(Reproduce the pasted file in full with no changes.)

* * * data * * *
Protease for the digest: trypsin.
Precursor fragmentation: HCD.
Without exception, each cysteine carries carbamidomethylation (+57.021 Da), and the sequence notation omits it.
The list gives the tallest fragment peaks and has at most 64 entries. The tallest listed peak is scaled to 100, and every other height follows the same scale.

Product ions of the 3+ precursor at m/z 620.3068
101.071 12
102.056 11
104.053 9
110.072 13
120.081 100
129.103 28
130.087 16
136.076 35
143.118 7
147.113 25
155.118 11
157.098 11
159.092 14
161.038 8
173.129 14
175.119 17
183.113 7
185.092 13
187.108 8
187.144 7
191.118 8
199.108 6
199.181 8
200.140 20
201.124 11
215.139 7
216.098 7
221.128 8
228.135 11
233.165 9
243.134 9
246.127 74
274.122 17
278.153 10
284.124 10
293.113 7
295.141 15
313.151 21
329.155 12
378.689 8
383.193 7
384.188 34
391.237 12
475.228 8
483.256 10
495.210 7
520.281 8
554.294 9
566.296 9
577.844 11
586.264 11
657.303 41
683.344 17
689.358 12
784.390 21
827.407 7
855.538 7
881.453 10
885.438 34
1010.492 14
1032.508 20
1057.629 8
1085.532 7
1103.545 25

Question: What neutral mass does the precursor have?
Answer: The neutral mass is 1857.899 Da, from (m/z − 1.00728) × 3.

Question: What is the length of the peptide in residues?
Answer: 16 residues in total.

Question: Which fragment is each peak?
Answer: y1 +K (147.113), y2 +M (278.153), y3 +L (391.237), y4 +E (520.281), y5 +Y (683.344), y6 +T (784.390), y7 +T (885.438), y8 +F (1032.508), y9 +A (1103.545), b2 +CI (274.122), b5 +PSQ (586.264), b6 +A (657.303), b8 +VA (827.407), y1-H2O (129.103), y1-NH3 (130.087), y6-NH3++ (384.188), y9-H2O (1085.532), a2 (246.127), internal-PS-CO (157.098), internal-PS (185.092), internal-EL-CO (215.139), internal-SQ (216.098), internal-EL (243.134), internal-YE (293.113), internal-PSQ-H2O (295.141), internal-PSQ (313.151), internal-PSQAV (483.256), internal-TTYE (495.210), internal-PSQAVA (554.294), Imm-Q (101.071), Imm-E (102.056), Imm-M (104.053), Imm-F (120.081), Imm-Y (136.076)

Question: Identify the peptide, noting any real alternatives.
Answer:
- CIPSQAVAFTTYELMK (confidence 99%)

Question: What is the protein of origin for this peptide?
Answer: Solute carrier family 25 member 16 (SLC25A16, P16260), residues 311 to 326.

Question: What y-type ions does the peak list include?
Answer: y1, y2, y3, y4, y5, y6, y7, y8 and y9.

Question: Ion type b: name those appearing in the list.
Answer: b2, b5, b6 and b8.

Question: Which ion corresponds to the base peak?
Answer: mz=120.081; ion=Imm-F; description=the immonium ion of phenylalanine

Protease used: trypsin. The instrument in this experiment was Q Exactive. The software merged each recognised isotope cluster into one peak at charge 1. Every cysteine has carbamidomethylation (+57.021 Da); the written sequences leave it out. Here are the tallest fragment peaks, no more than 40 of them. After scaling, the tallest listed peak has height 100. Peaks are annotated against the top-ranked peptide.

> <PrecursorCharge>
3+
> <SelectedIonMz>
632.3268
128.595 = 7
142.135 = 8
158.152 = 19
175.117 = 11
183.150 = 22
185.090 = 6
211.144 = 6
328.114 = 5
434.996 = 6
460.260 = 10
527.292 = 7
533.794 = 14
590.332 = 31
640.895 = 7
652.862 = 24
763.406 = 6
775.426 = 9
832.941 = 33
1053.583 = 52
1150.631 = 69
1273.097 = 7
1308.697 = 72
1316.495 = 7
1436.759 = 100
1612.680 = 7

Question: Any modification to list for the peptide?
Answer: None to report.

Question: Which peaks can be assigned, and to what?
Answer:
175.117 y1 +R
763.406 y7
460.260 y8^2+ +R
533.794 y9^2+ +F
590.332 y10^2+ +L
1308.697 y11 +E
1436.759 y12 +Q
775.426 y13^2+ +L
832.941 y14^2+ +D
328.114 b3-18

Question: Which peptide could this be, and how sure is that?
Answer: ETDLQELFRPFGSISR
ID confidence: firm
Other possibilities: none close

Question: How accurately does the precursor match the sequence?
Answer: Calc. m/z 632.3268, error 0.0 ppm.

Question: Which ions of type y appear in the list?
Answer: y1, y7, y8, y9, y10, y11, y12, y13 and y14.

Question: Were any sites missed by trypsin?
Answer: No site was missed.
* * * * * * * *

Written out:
Protease for the digest: trypsin.
Precursor fragmentation: HCD.
Without exception, each cysteine carries carbamidomethylation (+57.021 Da), and the sequence notation omits it.
The list gives the tallest fragment peaks and has at most 64 entries. The tallest listed peak is scaled to 100, and every other height follows the same scale.

Product ions of the 3+ precursor at m/z 620.3068
101.071 12
102.056 11
104.053 9
110.072 13
120.081 100
129.103 28
130.087 16
136.076 35
143.118 7
147.113 25
155.118 11
157.098 11
159.092 14
161.038 8
173.129 14
175.119 17
183.113 7
185.092 13
187.108 8
187.144 7
191.118 8
199.108 6
199.181 8
200.140 20
201.124 11
215.139 7
216.098 7
221.128 8
228.135 11
233.165 9
243.134 9
246.127 74
274.122 17
278.153 10
284.124 10
293.113 7
295.141 15
313.151 21
329.155 12
378.689 8
383.193 7
384.188 34
391.237 12
475.228 8
483.256 10
495.210 7
520.281 8
554.294 9
566.296 9
577.844 11
586.264 11
657.303 41
683.344 17
689.358 12
784.390 21
827.407 7
855.538 7
881.453 10
885.438 34
1010.492 14
1032.508 20
1057.629 8
1085.532 7
1103.545 25

Question: What neutral mass does the precursor have?
Answer: The neutral mass is 1857.899 Da, from (m/z − 1.00728) × 3.

Question: What is the length of the peptide in residues?
Answer: 16 residues in total.

Question: Which fragment is each peak?
Answer: y1 +K (147.113), y2 +M (278.153), y3 +L (391.237), y4 +E (520.281), y5 +Y (683.344), y6 +T (784.390), y7 +T (885.438), y8 +F (1032.508), y9 +A (1103.545), b2 +CI (274.122), b5 +PSQ (586.264), b6 +A (657.303), b8 +VA (827.407), y1-H2O (129.103), y1-NH3 (130.087), y6-NH3++ (384.188), y9-H2O (1085.532), a2 (246.127), internal-PS-CO (157.098), internal-PS (185.092), internal-EL-CO (215.139), internal-SQ (216.098), internal-EL (243.134), internal-YE (293.113), internal-PSQ-H2O (295.141), internal-PSQ (313.151), internal-PSQAV (483.256), internal-TTYE (495.210), internal-PSQAVA (554.294), Imm-Q (101.071), Imm-E (102.056), Imm-M (104.053), Imm-F (120.081), Imm-Y (136.076)

Question: Identify the peptide, noting any real alternatives.
Answer:
- CIPSQAVAFTTYELMK (confidence 99%)

Question: What is the protein of origin for this peptide?
Answer: Solute carrier family 25 member 16 (SLC25A16, P16260), residues 311 to 326.

Question: What y-type ions does the peak list include?
Answer: y1, y2, y3, y4, y5, y6, y7, y8 and y9.

Question: Ion type b: name those appearing in the list.
Answer: b2, b5, b6 and b8.

Question: Which ion corresponds to the base peak?
Answer: mz=120.081; ion=Imm-F; description=the immonium ion of phenylalanine

Protease used: trypsin. The instrument in this experiment was Q Exactive. The software merged each recognised isotope cluster into one peak at charge 1. Every cysteine has carbamidomethylation (+57.021 Da); the written sequences leave it out. Here are the tallest fragment peaks, no more than 40 of them. After scaling, the tallest listed peak has height 100. Peaks are annotated against the top-ranked peptide.

> <PrecursorCharge>
3+
> <SelectedIonMz>
632.3268
128.595 = 7
142.135 = 8
158.152 = 19
175.117 = 11
183.150 = 22
185.090 = 6
211.144 = 6
328.114 = 5
434.996 = 6
460.260 = 10
527.292 = 7
533.794 = 14
590.332 = 31
640.895 = 7
652.862 = 24
763.406 = 6
775.426 = 9
832.941 = 33
1053.583 = 52
1150.631 = 69
1273.097 = 7
1308.697 = 72
1316.495 = 7
1436.759 = 100
1612.680 = 7

Question: Any modification to list for the peptide?
Answer: None to report.

Question: Which peaks can be assigned, and to what?
Answer:
175.117 y1 +R
763.406 y7
460.260 y8^2+ +R
533.794 y9^2+ +F
590.332 y10^2+ +L
1308.697 y11 +E
1436.759 y12 +Q
775.426 y13^2+ +L
832.941 y14^2+ +D
328.114 b3-18

Question: Which peptide could this be, and how sure is that?
Answer: ETDLQELFRPFGSISR
ID confidence: firm
Other possibilities: none close

Question: How accurately does the precursor match the sequence?
Answer: Calc. m/z 632.3268, error 0.0 ppm.

Question: Which ions of type y appear in the list?
Answer: y1, y7, y8, y9, y10, y11, y12, y13 and y14.

Question: Were any sites missed by trypsin?
Answer: No site was missed.